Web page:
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Hawthorne Valley Country Club closed about two years ago. A proposed zone change on the Solon ballot would allow for senior living housing with the golf course area remaining as green space.

Solon voters will decide Nov. 3 Issue 46, a rezoning that would pave the way for a $40 million senior living development adjacent to the Hawthorne Valley Country Club.

The rezoning, which will need to pass in the affected Ward 5 and citywide, would be a new chapter to the zoning code that would create an R-2-A (one and two family residential senior citizen) zoning district for about 32 acres of land adjacent to the Hawthorne Valley Country Club on Aurora Road. The land is currently zoned R-1-D single family residential.

Hawthorne Valley Country Club closed about two years ago and had operated as a private country club.

The proposed development – Hawthorne Golf Estates – would consist of 105 single family residential homes for people 50 and over. The new zoning classification is specifically designed to exclusively permit lower intensity, senior citizen restricted developments comprised of single family detached and/or attached two family residences. Access to the site would be provided via a private street connection to the Cleveland Metroparks Hawthorne Parkway, in accordance with an easement with that entity.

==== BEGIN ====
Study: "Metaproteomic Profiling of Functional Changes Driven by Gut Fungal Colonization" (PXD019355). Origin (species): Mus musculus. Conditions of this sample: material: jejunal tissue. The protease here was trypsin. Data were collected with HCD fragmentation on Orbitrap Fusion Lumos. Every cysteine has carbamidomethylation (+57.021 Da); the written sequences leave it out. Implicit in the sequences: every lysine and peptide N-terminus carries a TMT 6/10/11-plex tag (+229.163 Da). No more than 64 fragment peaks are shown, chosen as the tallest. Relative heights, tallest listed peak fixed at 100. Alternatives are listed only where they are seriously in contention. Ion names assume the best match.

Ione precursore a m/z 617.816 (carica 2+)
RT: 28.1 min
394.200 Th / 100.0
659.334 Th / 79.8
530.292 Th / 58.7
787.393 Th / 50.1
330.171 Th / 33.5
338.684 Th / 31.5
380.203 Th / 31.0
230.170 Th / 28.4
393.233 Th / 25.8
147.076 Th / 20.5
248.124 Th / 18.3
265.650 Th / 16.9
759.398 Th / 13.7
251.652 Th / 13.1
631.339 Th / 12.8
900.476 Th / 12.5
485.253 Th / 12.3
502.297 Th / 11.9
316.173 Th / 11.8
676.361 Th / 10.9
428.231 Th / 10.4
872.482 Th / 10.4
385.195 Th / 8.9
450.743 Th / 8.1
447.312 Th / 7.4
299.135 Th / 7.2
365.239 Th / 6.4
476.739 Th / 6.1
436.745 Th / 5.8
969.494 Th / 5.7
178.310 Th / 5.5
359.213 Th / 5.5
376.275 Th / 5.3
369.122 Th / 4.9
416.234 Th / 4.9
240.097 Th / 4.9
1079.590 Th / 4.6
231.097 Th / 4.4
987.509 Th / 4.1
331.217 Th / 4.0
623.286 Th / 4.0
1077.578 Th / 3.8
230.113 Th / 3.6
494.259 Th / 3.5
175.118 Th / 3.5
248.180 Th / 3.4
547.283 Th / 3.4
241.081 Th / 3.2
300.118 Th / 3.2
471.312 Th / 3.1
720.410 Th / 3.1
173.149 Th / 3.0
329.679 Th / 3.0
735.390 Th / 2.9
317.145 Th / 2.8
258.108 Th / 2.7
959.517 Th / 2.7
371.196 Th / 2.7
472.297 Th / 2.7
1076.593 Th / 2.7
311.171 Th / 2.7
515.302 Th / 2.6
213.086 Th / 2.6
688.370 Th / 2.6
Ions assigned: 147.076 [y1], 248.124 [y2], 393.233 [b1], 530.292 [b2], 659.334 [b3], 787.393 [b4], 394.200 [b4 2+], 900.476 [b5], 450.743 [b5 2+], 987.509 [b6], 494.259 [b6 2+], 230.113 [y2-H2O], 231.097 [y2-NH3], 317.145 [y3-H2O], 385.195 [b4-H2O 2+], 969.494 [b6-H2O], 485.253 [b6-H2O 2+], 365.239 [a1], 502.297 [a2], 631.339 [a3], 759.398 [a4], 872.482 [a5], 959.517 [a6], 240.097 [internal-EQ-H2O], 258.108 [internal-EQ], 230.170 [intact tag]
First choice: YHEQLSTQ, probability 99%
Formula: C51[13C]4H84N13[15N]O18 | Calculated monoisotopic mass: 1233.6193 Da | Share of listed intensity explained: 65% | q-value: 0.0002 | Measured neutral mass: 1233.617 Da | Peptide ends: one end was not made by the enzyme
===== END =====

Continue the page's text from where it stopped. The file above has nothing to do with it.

Larry Apple, who represents property owners Fred and Peter Rezepka, said that the city’s electorate should approve the zoning for a number of reasons.

“It provides an opportunity for Solon residents to move to new empty nester housing,” Mr. Apple said, “and stops the out-migration of Solonites who bought houses in the city, lived there for 25-30 years and now want the opportunity to live in maintenance-free housing.”

He added that Solon has little opportunity for that currently.

The other major aspect of the rezoning, Mr. Apple continued, is that it would allow for the preservation of the former golf course of approximately 150 acres as perpetual green space.

This was linked to an ordinance approved by City Council that included a Project Development Agreement and the Declaration of Protective Covenants with Hawthorne Valley County Club and Hawthorne Golf Estates. This agreement ensures that the golf course is kept as perpetual green space or parkland.

This is a legally binding agreement that will forbid any development from taking place on that property,” Mr. Apple explained.

Developers have had conversations with several organizations about the course, including the Cleveland Metroparks, about the potential use of the property as a community park and nature preserve, Mr. Apple said. This is similar to Acacia Reservation in Lyndhurst which the Metroparks created several yeas ago at the former Acacia Country Club. It is also similar to what is being developed in nearby Aurora, Mr. Apple added, with the former Aurora Country Club.

“We are confident an agreement will be reached and the former golf course will be preserved in perpetuity as a community park and an asset,” he said.

While a design has not yet been developed for the houses, they will be a minimum of 1,500 square feet and accommodate a two-car attached garage. They will also be surrounded by 40 percent green space.